lindaledairy.jpgLindale Dairy - Snow Camp, NC
by Elizabeth Friend, WSM Contributing Writer

That’s my ‘pesticide’ these days,” smiles Neill Lindley, pointing to a tower of gourds that provide nesting space for insectivorous purple martins. “They eat just about everything.” 
After a quarter century of conventional dairy farming, Neill and Cori Lindley made a choice that would change their lives: they decided to go organic. This was no small feat, as 50 years of traditional farming had taken its toll on their land.


    The process of organic certification is long and hard. Animals can be certified after a year, but land requires at least three years of work to remove residual chemicals and rebuild depleted soils.  Following consultation with veterinarians and soil experts, the Lindley’s decided to join Organic Valley’s farmer-owned co-operative, Cooperative Regions of Organic Producer Pools, CROPP. Although Organic Valley is a national brand, the co-op eschews large-scale factory farming and instead works to create regional networks of farmers across the country. This partnership is mutually beneficial. Organic Valley receives high-quality organic milk from small family farms, and folks like the Lindley’s receive vital support during the transition to organic farming and beyond.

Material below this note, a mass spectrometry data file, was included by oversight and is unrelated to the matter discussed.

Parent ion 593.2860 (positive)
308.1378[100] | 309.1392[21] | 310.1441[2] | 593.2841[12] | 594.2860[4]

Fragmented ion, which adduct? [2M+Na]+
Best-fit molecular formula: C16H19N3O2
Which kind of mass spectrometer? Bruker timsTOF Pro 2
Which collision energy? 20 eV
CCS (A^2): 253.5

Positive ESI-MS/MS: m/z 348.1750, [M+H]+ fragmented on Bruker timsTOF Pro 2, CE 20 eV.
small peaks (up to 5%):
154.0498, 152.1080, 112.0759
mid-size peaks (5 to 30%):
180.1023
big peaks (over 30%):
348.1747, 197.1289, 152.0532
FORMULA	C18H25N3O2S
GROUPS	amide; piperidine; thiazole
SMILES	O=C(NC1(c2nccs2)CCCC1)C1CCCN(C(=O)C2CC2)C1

“Organic Valley has been so supportive,” says Cori. “They really put the farmers first. The people in the co-op want to be a part of the local community. They make an effort to learn about the area and support our local organizations.”


    Organic Valley works to maintain the link between local farmers and local markets. The milk from the Lindley’s 100 grass-fed Holsteins goes to one of two North Carolina dairy processing plants that are certified to handle organic products. After being pasteurized and packaged, the milk goes straight to local grocery shelves.


    As part of the process of transitioning to organic farming, the Lindley’s downsized their herd from 300 to 100 cows. “Our focus is on quality these days, not quantity,” explains Neill, who runs the dairy with his father and two assistants who have worked with the family for many years. Neill is enthusiastic about the changes organic farming has brought to his dairy, and hopes to rebuild his herd back to 300 once the farm’s transition is complete. He is also eager to recruit other farmers to join the organic revolution.


    “I just want to get more people to try this. It’s tough, but you really feel the benefits every day. You see it in the animals; you see it in the land. It was gut feeling I had to go organic, but it was the best decision I ever made.”